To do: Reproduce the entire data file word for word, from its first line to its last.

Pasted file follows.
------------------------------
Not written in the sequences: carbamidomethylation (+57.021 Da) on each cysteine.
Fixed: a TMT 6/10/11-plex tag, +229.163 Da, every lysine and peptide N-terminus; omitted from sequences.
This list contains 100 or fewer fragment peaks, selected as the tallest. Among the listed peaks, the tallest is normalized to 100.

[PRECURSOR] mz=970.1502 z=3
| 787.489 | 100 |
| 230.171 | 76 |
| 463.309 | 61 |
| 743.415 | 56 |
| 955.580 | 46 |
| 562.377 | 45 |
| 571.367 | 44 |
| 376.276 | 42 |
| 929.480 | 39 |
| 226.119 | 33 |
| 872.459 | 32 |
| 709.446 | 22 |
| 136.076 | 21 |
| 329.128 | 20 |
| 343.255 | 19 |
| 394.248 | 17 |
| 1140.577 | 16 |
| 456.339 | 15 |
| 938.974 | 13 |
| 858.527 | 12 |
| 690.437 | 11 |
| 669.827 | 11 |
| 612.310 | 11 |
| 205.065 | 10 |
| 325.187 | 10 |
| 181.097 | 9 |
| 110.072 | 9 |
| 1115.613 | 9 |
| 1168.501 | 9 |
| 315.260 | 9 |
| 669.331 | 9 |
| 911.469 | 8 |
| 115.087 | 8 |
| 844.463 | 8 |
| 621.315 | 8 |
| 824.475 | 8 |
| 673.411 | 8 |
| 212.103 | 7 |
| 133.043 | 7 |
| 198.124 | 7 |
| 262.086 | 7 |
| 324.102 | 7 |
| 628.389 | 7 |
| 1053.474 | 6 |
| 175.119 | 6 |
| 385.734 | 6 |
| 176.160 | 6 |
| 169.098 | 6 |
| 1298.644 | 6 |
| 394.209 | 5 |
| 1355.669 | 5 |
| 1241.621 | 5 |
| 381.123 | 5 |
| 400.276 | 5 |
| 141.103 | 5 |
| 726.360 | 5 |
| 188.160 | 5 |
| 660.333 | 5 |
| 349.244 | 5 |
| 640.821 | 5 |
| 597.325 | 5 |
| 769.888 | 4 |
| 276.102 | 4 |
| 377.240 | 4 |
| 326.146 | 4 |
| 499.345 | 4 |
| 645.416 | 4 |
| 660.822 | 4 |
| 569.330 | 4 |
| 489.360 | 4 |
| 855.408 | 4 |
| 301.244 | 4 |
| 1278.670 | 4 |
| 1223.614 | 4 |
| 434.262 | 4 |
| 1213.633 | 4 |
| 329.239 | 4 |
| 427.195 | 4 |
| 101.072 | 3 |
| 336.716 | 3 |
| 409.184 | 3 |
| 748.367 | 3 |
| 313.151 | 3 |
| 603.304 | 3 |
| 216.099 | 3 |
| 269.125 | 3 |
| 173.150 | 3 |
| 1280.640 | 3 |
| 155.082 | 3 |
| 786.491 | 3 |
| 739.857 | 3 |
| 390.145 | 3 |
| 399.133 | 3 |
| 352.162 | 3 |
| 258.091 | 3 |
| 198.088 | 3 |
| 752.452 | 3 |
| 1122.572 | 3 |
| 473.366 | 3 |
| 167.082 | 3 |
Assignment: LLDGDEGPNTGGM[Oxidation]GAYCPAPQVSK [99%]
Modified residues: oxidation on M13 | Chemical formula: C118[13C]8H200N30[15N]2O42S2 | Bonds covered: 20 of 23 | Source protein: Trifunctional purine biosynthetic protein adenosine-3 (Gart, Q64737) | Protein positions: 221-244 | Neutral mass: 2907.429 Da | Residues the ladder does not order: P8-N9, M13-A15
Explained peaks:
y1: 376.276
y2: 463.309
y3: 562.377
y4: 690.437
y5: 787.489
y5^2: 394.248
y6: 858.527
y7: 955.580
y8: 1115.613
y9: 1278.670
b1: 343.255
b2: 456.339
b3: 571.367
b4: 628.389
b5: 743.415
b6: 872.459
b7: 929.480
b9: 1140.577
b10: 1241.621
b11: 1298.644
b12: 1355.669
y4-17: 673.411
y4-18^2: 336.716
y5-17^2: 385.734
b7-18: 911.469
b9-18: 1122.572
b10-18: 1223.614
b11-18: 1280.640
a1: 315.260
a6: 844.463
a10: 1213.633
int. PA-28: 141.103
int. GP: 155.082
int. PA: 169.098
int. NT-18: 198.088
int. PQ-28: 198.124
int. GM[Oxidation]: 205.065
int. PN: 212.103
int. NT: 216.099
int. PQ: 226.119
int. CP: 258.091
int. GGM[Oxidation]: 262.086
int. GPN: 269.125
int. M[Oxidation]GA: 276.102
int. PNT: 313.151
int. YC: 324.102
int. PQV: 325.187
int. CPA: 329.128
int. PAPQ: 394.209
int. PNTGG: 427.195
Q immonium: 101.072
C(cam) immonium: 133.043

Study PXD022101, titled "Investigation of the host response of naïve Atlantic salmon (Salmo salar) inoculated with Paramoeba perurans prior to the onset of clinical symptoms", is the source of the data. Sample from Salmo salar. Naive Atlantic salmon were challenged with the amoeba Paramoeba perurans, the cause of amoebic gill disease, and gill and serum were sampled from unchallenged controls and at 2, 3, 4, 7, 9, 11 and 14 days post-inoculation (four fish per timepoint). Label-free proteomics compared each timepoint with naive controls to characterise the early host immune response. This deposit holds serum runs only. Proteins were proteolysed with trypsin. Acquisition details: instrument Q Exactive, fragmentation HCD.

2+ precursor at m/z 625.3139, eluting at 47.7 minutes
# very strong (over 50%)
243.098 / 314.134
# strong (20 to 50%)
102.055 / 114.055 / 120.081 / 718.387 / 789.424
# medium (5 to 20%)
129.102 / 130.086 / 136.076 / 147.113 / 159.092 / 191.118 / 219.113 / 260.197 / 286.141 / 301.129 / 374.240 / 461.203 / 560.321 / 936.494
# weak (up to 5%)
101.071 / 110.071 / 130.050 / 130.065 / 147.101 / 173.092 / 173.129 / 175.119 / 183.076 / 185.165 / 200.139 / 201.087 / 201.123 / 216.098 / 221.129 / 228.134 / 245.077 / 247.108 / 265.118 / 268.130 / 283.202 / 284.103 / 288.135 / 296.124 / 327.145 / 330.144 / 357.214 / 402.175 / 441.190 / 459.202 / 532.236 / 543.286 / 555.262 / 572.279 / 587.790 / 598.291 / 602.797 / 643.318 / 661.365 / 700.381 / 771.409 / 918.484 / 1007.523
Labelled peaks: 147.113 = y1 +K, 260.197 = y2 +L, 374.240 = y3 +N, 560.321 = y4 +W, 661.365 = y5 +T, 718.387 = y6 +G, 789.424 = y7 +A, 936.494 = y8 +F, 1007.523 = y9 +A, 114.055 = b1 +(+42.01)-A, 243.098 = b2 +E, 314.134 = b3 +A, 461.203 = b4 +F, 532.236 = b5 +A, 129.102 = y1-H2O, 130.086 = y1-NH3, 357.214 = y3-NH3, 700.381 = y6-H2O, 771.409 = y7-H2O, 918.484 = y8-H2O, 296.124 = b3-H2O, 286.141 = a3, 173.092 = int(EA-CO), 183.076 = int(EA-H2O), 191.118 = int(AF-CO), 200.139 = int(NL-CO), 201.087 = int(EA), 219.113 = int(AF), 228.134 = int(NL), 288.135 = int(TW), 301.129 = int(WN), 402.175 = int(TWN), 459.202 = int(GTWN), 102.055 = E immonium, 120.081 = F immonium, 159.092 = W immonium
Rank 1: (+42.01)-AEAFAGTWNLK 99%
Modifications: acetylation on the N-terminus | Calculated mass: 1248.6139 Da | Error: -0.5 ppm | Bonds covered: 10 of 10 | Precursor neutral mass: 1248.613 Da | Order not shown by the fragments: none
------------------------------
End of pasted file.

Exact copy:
Not written in the sequences: carbamidomethylation (+57.021 Da) on each cysteine.
Fixed: a TMT 6/10/11-plex tag, +229.163 Da, every lysine and peptide N-terminus; omitted from sequences.
This list contains 100 or fewer fragment peaks, selected as the tallest. Among the listed peaks, the tallest is normalized to 100.

[PRECURSOR] mz=970.1502 z=3
| 787.489 | 100 |
| 230.171 | 76 |
| 463.309 | 61 |
| 743.415 | 56 |
| 955.580 | 46 |
| 562.377 | 45 |
| 571.367 | 44 |
| 376.276 | 42 |
| 929.480 | 39 |
| 226.119 | 33 |
| 872.459 | 32 |
| 709.446 | 22 |
| 136.076 | 21 |
| 329.128 | 20 |
| 343.255 | 19 |
| 394.248 | 17 |
| 1140.577 | 16 |
| 456.339 | 15 |
| 938.974 | 13 |
| 858.527 | 12 |
| 690.437 | 11 |
| 669.827 | 11 |
| 612.310 | 11 |
| 205.065 | 10 |
| 325.187 | 10 |
| 181.097 | 9 |
| 110.072 | 9 |
| 1115.613 | 9 |
| 1168.501 | 9 |
| 315.260 | 9 |
| 669.331 | 9 |
| 911.469 | 8 |
| 115.087 | 8 |
| 844.463 | 8 |
| 621.315 | 8 |
| 824.475 | 8 |
| 673.411 | 8 |
| 212.103 | 7 |
| 133.043 | 7 |
| 198.124 | 7 |
| 262.086 | 7 |
| 324.102 | 7 |
| 628.389 | 7 |
| 1053.474 | 6 |
| 175.119 | 6 |
| 385.734 | 6 |
| 176.160 | 6 |
| 169.098 | 6 |
| 1298.644 | 6 |
| 394.209 | 5 |
| 1355.669 | 5 |
| 1241.621 | 5 |
| 381.123 | 5 |
| 400.276 | 5 |
| 141.103 | 5 |
| 726.360 | 5 |
| 188.160 | 5 |
| 660.333 | 5 |
| 349.244 | 5 |
| 640.821 | 5 |
| 597.325 | 5 |
| 769.888 | 4 |
| 276.102 | 4 |
| 377.240 | 4 |
| 326.146 | 4 |
| 499.345 | 4 |
| 645.416 | 4 |
| 660.822 | 4 |
| 569.330 | 4 |
| 489.360 | 4 |
| 855.408 | 4 |
| 301.244 | 4 |
| 1278.670 | 4 |
| 1223.614 | 4 |
| 434.262 | 4 |
| 1213.633 | 4 |
| 329.239 | 4 |
| 427.195 | 4 |
| 101.072 | 3 |
| 336.716 | 3 |
| 409.184 | 3 |
| 748.367 | 3 |
| 313.151 | 3 |
| 603.304 | 3 |
| 216.099 | 3 |
| 269.125 | 3 |
| 173.150 | 3 |
| 1280.640 | 3 |
| 155.082 | 3 |
| 786.491 | 3 |
| 739.857 | 3 |
| 390.145 | 3 |
| 399.133 | 3 |
| 352.162 | 3 |
| 258.091 | 3 |
| 198.088 | 3 |
| 752.452 | 3 |
| 1122.572 | 3 |
| 473.366 | 3 |
| 167.082 | 3 |
Assignment: LLDGDEGPNTGGM[Oxidation]GAYCPAPQVSK [99%]
Modified residues: oxidation on M13 | Chemical formula: C118[13C]8H200N30[15N]2O42S2 | Bonds covered: 20 of 23 | Source protein: Trifunctional purine biosynthetic protein adenosine-3 (Gart, Q64737) | Protein positions: 221-244 | Neutral mass: 2907.429 Da | Residues the ladder does not order: P8-N9, M13-A15
Explained peaks:
y1: 376.276
y2: 463.309
y3: 562.377
y4: 690.437
y5: 787.489
y5^2: 394.248
y6: 858.527
y7: 955.580
y8: 1115.613
y9: 1278.670
b1: 343.255
b2: 456.339
b3: 571.367
b4: 628.389
b5: 743.415
b6: 872.459
b7: 929.480
b9: 1140.577
b10: 1241.621
b11: 1298.644
b12: 1355.669
y4-17: 673.411
y4-18^2: 336.716
y5-17^2: 385.734
b7-18: 911.469
b9-18: 1122.572
b10-18: 1223.614
b11-18: 1280.640
a1: 315.260
a6: 844.463
a10: 1213.633
int. PA-28: 141.103
int. GP: 155.082
int. PA: 169.098
int. NT-18: 198.088
int. PQ-28: 198.124
int. GM[Oxidation]: 205.065
int. PN: 212.103
int. NT: 216.099
int. PQ: 226.119
int. CP: 258.091
int. GGM[Oxidation]: 262.086
int. GPN: 269.125
int. M[Oxidation]GA: 276.102
int. PNT: 313.151
int. YC: 324.102
int. PQV: 325.187
int. CPA: 329.128
int. PAPQ: 394.209
int. PNTGG: 427.195
Q immonium: 101.072
C(cam) immonium: 133.043

Study PXD022101, titled "Investigation of the host response of naïve Atlantic salmon (Salmo salar) inoculated with Paramoeba perurans prior to the onset of clinical symptoms", is the source of the data. Sample from Salmo salar. Naive Atlantic salmon were challenged with the amoeba Paramoeba perurans, the cause of amoebic gill disease, and gill and serum were sampled from unchallenged controls and at 2, 3, 4, 7, 9, 11 and 14 days post-inoculation (four fish per timepoint). Label-free proteomics compared each timepoint with naive controls to characterise the early host immune response. This deposit holds serum runs only. Proteins were proteolysed with trypsin. Acquisition details: instrument Q Exactive, fragmentation HCD.

2+ precursor at m/z 625.3139, eluting at 47.7 minutes
# very strong (over 50%)
243.098 / 314.134
# strong (20 to 50%)
102.055 / 114.055 / 120.081 / 718.387 / 789.424
# medium (5 to 20%)
129.102 / 130.086 / 136.076 / 147.113 / 159.092 / 191.118 / 219.113 / 260.197 / 286.141 / 301.129 / 374.240 / 461.203 / 560.321 / 936.494
# weak (up to 5%)
101.071 / 110.071 / 130.050 / 130.065 / 147.101 / 173.092 / 173.129 / 175.119 / 183.076 / 185.165 / 200.139 / 201.087 / 201.123 / 216.098 / 221.129 / 228.134 / 245.077 / 247.108 / 265.118 / 268.130 / 283.202 / 284.103 / 288.135 / 296.124 / 327.145 / 330.144 / 357.214 / 402.175 / 441.190 / 459.202 / 532.236 / 543.286 / 555.262 / 572.279 / 587.790 / 598.291 / 602.797 / 643.318 / 661.365 / 700.381 / 771.409 / 918.484 / 1007.523
Labelled peaks: 147.113 = y1 +K, 260.197 = y2 +L, 374.240 = y3 +N, 560.321 = y4 +W, 661.365 = y5 +T, 718.387 = y6 +G, 789.424 = y7 +A, 936.494 = y8 +F, 1007.523 = y9 +A, 114.055 = b1 +(+42.01)-A, 243.098 = b2 +E, 314.134 = b3 +A, 461.203 = b4 +F, 532.236 = b5 +A, 129.102 = y1-H2O, 130.086 = y1-NH3, 357.214 = y3-NH3, 700.381 = y6-H2O, 771.409 = y7-H2O, 918.484 = y8-H2O, 296.124 = b3-H2O, 286.141 = a3, 173.092 = int(EA-CO), 183.076 = int(EA-H2O), 191.118 = int(AF-CO), 200.139 = int(NL-CO), 201.087 = int(EA), 219.113 = int(AF), 228.134 = int(NL), 288.135 = int(TW), 301.129 = int(WN), 402.175 = int(TWN), 459.202 = int(GTWN), 102.055 = E immonium, 120.081 = F immonium, 159.092 = W immonium
Rank 1: (+42.01)-AEAFAGTWNLK 99%
Modifications: acetylation on the N-terminus | Calculated mass: 1248.6139 Da | Error: -0.5 ppm | Bonds covered: 10 of 10 | Precursor neutral mass: 1248.613 Da | Order not shown by the fragments: none